Mortality, length of stay, bloodstream and respiratory viral infections in a pediatric intensive care unit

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We investigated whether diagnostic categories and presence of infections were associated with increased mortality or length of stay (LOS) in patients admitted to a pediatric intensive care unit (PICU).


A retrospective study of all PICU admissions between October 2002 and April 2016 was performed. Oncologic vs nononcologic, trauma/injuries vs nontraumatic, infectious (gram-positive, gram-negative, fungal bloodstream infections, common respiratory viruses) vs noninfectious diagnoses were evaluated for survival and LOS.


Pediatric intensive care unit admissions (n = 2211) were associated with a mortality of 5.3%. Backward binary logistic regression showed that nonsurvival was associated with leukemia (odds ratio [OR], 4.81; 95% confidence interval [CI], 2.2-10.10; P < .0005), lymphoma (OR, 21.34; 95% CI, 3.89-117.16; P < .0005), carditis/myocarditis (OR, 7.91; 95% CI, 1.98-31.54; P = .003), encephalitis (OR, 6.93; 95% CI, 3.27-14.67; P < .0005), bloodstream infections with gram-positive organisms (OR, 5.32; 95% CI, 2.67-10.60; P < .0005), gram-negative organisms (OR, 8.23; 95% CI, 4.10-16.53; P < .0005), fungi (OR, 3.93; 95% CI, 1.07-14.42; P = .039), and pneumococcal disease (OR, 3.26; 95% CI, 1.21-8.75; P = .019). Stepwise linear regression revealed that LOS of survivors was associated with bloodstream gram-positive infection (B = 98.2; 95% CI, 75.7-120.7; P < .0005).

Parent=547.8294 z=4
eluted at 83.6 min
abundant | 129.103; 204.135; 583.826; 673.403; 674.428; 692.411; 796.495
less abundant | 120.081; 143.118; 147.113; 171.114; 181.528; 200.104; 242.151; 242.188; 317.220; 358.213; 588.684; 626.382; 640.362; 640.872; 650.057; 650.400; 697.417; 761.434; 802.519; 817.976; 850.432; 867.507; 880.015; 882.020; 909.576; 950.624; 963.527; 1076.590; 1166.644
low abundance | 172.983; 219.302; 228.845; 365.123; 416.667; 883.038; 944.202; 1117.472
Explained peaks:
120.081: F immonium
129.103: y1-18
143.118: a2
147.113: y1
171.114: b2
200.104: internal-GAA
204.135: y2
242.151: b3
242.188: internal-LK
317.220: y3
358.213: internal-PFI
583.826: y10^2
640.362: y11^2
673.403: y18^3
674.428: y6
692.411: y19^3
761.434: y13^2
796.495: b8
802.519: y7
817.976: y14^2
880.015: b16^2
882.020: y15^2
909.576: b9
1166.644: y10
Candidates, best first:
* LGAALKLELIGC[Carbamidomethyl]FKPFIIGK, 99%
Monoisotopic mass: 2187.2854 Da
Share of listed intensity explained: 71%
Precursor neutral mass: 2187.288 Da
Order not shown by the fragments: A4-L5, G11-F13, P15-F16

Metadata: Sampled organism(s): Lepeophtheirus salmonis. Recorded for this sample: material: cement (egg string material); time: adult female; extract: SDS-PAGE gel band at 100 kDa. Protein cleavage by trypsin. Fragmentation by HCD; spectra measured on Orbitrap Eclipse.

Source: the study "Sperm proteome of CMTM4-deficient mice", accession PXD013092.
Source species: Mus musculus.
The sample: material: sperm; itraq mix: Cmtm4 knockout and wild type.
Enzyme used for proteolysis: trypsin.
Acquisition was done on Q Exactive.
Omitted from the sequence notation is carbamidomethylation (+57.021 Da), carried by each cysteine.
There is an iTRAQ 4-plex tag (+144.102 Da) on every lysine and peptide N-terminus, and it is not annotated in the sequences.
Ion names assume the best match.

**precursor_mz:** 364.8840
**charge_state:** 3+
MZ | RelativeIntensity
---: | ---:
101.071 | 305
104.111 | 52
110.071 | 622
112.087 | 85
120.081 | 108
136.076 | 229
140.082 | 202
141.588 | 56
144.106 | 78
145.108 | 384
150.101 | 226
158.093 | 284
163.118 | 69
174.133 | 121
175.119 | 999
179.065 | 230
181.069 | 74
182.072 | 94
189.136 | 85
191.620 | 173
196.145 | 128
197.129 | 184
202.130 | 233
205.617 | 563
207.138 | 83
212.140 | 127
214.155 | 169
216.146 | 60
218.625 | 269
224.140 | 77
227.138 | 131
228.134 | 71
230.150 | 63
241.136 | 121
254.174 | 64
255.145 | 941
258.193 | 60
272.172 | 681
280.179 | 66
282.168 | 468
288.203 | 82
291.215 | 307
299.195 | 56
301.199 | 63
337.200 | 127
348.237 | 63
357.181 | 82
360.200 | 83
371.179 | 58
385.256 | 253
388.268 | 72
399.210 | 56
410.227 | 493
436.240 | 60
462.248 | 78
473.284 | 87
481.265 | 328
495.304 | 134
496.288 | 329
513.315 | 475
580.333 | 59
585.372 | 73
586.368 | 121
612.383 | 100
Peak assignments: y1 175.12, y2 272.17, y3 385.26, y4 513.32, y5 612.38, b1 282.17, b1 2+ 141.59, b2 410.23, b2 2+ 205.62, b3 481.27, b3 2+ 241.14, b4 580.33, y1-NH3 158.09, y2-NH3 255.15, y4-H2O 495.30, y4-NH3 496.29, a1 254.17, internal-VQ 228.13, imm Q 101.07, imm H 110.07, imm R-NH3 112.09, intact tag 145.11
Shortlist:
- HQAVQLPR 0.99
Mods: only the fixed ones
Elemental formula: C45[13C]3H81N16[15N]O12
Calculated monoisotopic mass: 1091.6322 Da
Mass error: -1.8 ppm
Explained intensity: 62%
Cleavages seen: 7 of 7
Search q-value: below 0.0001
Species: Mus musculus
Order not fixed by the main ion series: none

Patients with diagnoses of leukemia, lymphoma, cardiomyopathy/myocarditits, encephalitis, and comorbidity of bloodstream infections and pneumococcal disease were significantly at risk of PICU mortality. Length of stay of survivors was associated with bloodstream gram-positive infection. The highest odds for death were among patients with leukemia/lymphoma and bloodstream coinfection. As early diagnosis of these childhood malignancies is desirable but not always possible, adequate and early antimicrobial coverage for gram-positive and gram-negative bacteria might be the only feasible option to reduce PICU mortality in these patients. In Hong Kong, a subtropical Asian city, none of the common respiratory viruses were associated with increased mortality or LOS in PICU.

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